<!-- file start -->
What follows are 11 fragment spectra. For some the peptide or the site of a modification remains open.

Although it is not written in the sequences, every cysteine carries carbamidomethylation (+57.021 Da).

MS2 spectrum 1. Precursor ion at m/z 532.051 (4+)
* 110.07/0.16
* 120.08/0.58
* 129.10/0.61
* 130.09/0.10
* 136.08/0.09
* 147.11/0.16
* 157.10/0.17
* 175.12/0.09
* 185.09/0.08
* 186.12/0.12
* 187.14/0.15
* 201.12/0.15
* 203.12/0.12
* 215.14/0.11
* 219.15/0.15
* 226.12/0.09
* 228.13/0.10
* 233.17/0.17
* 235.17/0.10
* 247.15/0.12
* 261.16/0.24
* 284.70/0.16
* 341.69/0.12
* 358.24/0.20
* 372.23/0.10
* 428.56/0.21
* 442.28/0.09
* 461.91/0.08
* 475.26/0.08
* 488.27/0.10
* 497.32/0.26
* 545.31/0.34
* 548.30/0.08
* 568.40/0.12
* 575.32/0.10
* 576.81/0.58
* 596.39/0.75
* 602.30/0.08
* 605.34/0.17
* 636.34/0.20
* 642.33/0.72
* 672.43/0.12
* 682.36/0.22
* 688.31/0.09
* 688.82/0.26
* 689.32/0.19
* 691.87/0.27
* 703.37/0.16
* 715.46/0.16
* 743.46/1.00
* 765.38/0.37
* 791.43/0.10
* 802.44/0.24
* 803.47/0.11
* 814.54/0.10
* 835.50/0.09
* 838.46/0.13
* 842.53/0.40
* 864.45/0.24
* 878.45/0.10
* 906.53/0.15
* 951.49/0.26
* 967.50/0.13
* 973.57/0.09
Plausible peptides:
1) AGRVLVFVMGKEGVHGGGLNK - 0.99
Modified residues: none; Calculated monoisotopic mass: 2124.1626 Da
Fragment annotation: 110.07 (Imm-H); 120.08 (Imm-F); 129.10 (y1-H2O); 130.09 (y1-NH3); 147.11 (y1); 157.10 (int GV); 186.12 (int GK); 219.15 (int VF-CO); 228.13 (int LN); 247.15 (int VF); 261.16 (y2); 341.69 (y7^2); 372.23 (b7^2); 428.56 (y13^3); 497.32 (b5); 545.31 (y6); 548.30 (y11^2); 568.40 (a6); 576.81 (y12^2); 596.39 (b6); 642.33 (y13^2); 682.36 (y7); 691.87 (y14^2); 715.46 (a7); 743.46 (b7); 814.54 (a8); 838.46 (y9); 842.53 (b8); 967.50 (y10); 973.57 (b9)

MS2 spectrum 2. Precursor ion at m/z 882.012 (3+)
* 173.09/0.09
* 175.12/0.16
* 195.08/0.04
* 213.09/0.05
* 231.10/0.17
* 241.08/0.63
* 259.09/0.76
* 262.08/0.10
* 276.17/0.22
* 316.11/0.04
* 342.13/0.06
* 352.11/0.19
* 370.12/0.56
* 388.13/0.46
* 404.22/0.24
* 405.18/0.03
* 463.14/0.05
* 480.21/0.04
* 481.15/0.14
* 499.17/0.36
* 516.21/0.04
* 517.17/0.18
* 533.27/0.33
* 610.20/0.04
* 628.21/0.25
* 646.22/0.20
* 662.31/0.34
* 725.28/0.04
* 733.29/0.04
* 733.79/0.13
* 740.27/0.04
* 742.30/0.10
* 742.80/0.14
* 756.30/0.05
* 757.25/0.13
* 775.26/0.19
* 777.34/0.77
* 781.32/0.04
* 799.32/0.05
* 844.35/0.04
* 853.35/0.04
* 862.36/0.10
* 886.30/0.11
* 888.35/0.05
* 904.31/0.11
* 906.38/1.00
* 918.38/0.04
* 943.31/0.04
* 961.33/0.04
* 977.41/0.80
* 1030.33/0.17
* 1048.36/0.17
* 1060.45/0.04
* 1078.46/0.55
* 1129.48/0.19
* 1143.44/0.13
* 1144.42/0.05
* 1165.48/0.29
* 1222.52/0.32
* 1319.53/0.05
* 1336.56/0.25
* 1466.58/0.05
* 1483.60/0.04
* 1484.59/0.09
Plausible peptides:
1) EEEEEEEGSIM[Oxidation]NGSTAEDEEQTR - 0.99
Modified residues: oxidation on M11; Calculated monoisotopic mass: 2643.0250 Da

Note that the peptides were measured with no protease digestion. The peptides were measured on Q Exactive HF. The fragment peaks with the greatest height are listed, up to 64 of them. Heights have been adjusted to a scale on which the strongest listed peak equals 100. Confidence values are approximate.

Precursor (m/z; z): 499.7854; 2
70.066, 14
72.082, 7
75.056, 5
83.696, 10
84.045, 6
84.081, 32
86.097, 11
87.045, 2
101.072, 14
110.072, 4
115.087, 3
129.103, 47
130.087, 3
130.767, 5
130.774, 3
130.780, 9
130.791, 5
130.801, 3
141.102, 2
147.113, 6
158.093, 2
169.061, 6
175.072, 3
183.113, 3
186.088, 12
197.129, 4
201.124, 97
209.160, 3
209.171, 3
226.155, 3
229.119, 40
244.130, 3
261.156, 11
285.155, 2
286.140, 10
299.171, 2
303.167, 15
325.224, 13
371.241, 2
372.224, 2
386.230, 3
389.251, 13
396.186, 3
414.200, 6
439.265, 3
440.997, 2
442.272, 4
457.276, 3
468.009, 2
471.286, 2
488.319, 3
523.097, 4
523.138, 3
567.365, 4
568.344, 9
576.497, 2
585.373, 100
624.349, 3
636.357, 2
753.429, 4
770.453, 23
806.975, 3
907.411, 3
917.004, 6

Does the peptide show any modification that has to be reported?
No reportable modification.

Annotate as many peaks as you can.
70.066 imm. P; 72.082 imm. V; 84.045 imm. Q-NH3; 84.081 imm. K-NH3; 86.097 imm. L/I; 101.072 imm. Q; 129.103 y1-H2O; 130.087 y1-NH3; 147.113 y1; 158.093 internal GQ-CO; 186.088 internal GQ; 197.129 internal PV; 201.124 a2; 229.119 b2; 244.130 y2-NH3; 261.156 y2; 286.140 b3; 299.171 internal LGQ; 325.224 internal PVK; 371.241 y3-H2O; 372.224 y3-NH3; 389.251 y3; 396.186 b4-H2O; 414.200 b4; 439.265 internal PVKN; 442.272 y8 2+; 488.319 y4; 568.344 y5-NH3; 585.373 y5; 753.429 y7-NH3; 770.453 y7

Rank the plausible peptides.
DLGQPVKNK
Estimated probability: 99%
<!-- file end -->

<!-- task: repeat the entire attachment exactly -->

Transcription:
What follows are 11 fragment spectra. For some the peptide or the site of a modification remains open.

Although it is not written in the sequences, every cysteine carries carbamidomethylation (+57.021 Da).

MS2 spectrum 1. Precursor ion at m/z 532.051 (4+)
* 110.07/0.16
* 120.08/0.58
* 129.10/0.61
* 130.09/0.10
* 136.08/0.09
* 147.11/0.16
* 157.10/0.17
* 175.12/0.09
* 185.09/0.08
* 186.12/0.12
* 187.14/0.15
* 201.12/0.15
* 203.12/0.12
* 215.14/0.11
* 219.15/0.15
* 226.12/0.09
* 228.13/0.10
* 233.17/0.17
* 235.17/0.10
* 247.15/0.12
* 261.16/0.24
* 284.70/0.16
* 341.69/0.12
* 358.24/0.20
* 372.23/0.10
* 428.56/0.21
* 442.28/0.09
* 461.91/0.08
* 475.26/0.08
* 488.27/0.10
* 497.32/0.26
* 545.31/0.34
* 548.30/0.08
* 568.40/0.12
* 575.32/0.10
* 576.81/0.58
* 596.39/0.75
* 602.30/0.08
* 605.34/0.17
* 636.34/0.20
* 642.33/0.72
* 672.43/0.12
* 682.36/0.22
* 688.31/0.09
* 688.82/0.26
* 689.32/0.19
* 691.87/0.27
* 703.37/0.16
* 715.46/0.16
* 743.46/1.00
* 765.38/0.37
* 791.43/0.10
* 802.44/0.24
* 803.47/0.11
* 814.54/0.10
* 835.50/0.09
* 838.46/0.13
* 842.53/0.40
* 864.45/0.24
* 878.45/0.10
* 906.53/0.15
* 951.49/0.26
* 967.50/0.13
* 973.57/0.09
Plausible peptides:
1) AGRVLVFVMGKEGVHGGGLNK - 0.99
Modified residues: none; Calculated monoisotopic mass: 2124.1626 Da
Fragment annotation: 110.07 (Imm-H); 120.08 (Imm-F); 129.10 (y1-H2O); 130.09 (y1-NH3); 147.11 (y1); 157.10 (int GV); 186.12 (int GK); 219.15 (int VF-CO); 228.13 (int LN); 247.15 (int VF); 261.16 (y2); 341.69 (y7^2); 372.23 (b7^2); 428.56 (y13^3); 497.32 (b5); 545.31 (y6); 548.30 (y11^2); 568.40 (a6); 576.81 (y12^2); 596.39 (b6); 642.33 (y13^2); 682.36 (y7); 691.87 (y14^2); 715.46 (a7); 743.46 (b7); 814.54 (a8); 838.46 (y9); 842.53 (b8); 967.50 (y10); 973.57 (b9)

MS2 spectrum 2. Precursor ion at m/z 882.012 (3+)
* 173.09/0.09
* 175.12/0.16
* 195.08/0.04
* 213.09/0.05
* 231.10/0.17
* 241.08/0.63
* 259.09/0.76
* 262.08/0.10
* 276.17/0.22
* 316.11/0.04
* 342.13/0.06
* 352.11/0.19
* 370.12/0.56
* 388.13/0.46
* 404.22/0.24
* 405.18/0.03
* 463.14/0.05
* 480.21/0.04
* 481.15/0.14
* 499.17/0.36
* 516.21/0.04
* 517.17/0.18
* 533.27/0.33
* 610.20/0.04
* 628.21/0.25
* 646.22/0.20
* 662.31/0.34
* 725.28/0.04
* 733.29/0.04
* 733.79/0.13
* 740.27/0.04
* 742.30/0.10
* 742.80/0.14
* 756.30/0.05
* 757.25/0.13
* 775.26/0.19
* 777.34/0.77
* 781.32/0.04
* 799.32/0.05
* 844.35/0.04
* 853.35/0.04
* 862.36/0.10
* 886.30/0.11
* 888.35/0.05
* 904.31/0.11
* 906.38/1.00
* 918.38/0.04
* 943.31/0.04
* 961.33/0.04
* 977.41/0.80
* 1030.33/0.17
* 1048.36/0.17
* 1060.45/0.04
* 1078.46/0.55
* 1129.48/0.19
* 1143.44/0.13
* 1144.42/0.05
* 1165.48/0.29
* 1222.52/0.32
* 1319.53/0.05
* 1336.56/0.25
* 1466.58/0.05
* 1483.60/0.04
* 1484.59/0.09
Plausible peptides:
1) EEEEEEEGSIM[Oxidation]NGSTAEDEEQTR - 0.99
Modified residues: oxidation on M11; Calculated monoisotopic mass: 2643.0250 Da

Note that the peptides were measured with no protease digestion. The peptides were measured on Q Exactive HF. The fragment peaks with the greatest height are listed, up to 64 of them. Heights have been adjusted to a scale on which the strongest listed peak equals 100. Confidence values are approximate.

Precursor (m/z; z): 499.7854; 2
70.066, 14
72.082, 7
75.056, 5
83.696, 10
84.045, 6
84.081, 32
86.097, 11
87.045, 2
101.072, 14
110.072, 4
115.087, 3
129.103, 47
130.087, 3
130.767, 5
130.774, 3
130.780, 9
130.791, 5
130.801, 3
141.102, 2
147.113, 6
158.093, 2
169.061, 6
175.072, 3
183.113, 3
186.088, 12
197.129, 4
201.124, 97
209.160, 3
209.171, 3
226.155, 3
229.119, 40
244.130, 3
261.156, 11
285.155, 2
286.140, 10
299.171, 2
303.167, 15
325.224, 13
371.241, 2
372.224, 2
386.230, 3
389.251, 13
396.186, 3
414.200, 6
439.265, 3
440.997, 2
442.272, 4
457.276, 3
468.009, 2
471.286, 2
488.319, 3
523.097, 4
523.138, 3
567.365, 4
568.344, 9
576.497, 2
585.373, 100
624.349, 3
636.357, 2
753.429, 4
770.453, 23
806.975, 3
907.411, 3
917.004, 6

Does the peptide show any modification that has to be reported?
No reportable modification.

Annotate as many peaks as you can.
70.066 imm. P; 72.082 imm. V; 84.045 imm. Q-NH3; 84.081 imm. K-NH3; 86.097 imm. L/I; 101.072 imm. Q; 129.103 y1-H2O; 130.087 y1-NH3; 147.113 y1; 158.093 internal GQ-CO; 186.088 internal GQ; 197.129 internal PV; 201.124 a2; 229.119 b2; 244.130 y2-NH3; 261.156 y2; 286.140 b3; 299.171 internal LGQ; 325.224 internal PVK; 371.241 y3-H2O; 372.224 y3-NH3; 389.251 y3; 396.186 b4-H2O; 414.200 b4; 439.265 internal PVKN; 442.272 y8 2+; 488.319 y4; 568.344 y5-NH3; 585.373 y5; 753.429 y7-NH3; 770.453 y7

Rank the plausible peptides.
DLGQPVKNK
Estimated probability: 99%